A parliamentary committee has been told that banks are under reporting cyber attacks because they don't want to scare customers.
A researcher from the University of Cambridge told a treasury committee that the amount of money being taken from peoples' accounts through cyber crime is twice as much as reported.
In a meeting about the treatment of customers by finance firms, Dr Richard Clayton, a senior researcher in security economics at the University of Cambridge said: "Insiders tell me the going rate is about twice the amount of money [reported by banks] goes walkies out of people's accounts."
He said banks tend to keep it secret, because a lot of criminal activity is recovered.
A senior security professional in the banking sector said banks are constantly being attacked by cyber criminals and yet they tend to play down this level of cyber crime.
He said: "I think it is true that the banks choose very carefully how they report cyber crime for exactly that reason. The financial service industry relies on confidence in the system so anything that worries customers can hurt.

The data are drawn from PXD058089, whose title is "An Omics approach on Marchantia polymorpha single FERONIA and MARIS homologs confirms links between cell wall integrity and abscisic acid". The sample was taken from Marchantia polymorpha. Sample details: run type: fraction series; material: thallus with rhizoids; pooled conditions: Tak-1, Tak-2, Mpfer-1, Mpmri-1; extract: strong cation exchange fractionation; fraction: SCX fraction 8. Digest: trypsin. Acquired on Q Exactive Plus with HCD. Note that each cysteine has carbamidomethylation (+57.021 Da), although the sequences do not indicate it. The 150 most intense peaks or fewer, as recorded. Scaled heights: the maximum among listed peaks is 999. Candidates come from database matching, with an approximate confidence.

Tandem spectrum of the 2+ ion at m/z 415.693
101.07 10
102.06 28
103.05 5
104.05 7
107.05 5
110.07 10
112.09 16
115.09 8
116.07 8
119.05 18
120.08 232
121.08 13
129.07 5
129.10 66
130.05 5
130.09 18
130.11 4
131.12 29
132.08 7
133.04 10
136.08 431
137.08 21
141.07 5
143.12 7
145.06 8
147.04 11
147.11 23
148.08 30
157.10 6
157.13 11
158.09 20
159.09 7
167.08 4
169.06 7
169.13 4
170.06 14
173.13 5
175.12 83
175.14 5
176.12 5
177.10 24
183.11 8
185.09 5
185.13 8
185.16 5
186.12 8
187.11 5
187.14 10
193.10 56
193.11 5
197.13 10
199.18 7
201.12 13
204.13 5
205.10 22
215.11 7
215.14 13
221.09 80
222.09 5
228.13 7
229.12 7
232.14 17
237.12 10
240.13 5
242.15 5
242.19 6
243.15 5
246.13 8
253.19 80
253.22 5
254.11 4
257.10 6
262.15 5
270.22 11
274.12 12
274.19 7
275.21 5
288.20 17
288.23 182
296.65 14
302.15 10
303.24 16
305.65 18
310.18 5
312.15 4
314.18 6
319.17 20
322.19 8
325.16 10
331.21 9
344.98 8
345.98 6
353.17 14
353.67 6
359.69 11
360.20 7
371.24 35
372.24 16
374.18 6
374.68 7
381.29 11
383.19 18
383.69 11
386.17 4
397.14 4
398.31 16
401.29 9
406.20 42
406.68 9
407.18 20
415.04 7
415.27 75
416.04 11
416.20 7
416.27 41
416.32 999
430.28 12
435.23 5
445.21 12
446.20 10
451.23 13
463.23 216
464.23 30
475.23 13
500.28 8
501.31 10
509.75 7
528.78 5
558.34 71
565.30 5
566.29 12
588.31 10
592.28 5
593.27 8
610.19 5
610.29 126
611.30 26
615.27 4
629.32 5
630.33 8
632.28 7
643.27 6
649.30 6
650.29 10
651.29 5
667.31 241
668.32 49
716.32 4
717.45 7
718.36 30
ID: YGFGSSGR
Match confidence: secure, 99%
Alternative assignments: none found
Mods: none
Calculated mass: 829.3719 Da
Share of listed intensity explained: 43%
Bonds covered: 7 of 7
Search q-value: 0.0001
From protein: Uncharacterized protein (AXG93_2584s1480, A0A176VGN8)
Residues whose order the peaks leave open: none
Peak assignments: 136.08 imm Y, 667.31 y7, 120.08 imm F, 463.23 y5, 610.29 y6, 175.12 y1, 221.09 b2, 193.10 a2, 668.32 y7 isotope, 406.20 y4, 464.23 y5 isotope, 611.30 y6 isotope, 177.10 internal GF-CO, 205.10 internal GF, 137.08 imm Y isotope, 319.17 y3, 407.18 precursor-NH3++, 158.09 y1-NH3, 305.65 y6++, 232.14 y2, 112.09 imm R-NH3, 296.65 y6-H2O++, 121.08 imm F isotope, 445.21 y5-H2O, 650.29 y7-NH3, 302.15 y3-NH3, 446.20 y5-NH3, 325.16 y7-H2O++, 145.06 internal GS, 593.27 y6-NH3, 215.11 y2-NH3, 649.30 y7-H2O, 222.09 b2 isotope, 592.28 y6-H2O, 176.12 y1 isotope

"It is not something the banks share internally either. Even reasonably senior level IT staff I don't even hear about the incidents banks may or may not suffer."
The chairman of the parliamentary committee, Andrew Tyrie said he would raise this issue with banks and regulators.
He said: "The committee today heard that the amount of fraud reported by banks may substantially understate the true scale of the problem. This is concerning.
"I will be writing to the banks and regulators to obtain a fuller picture on this issue."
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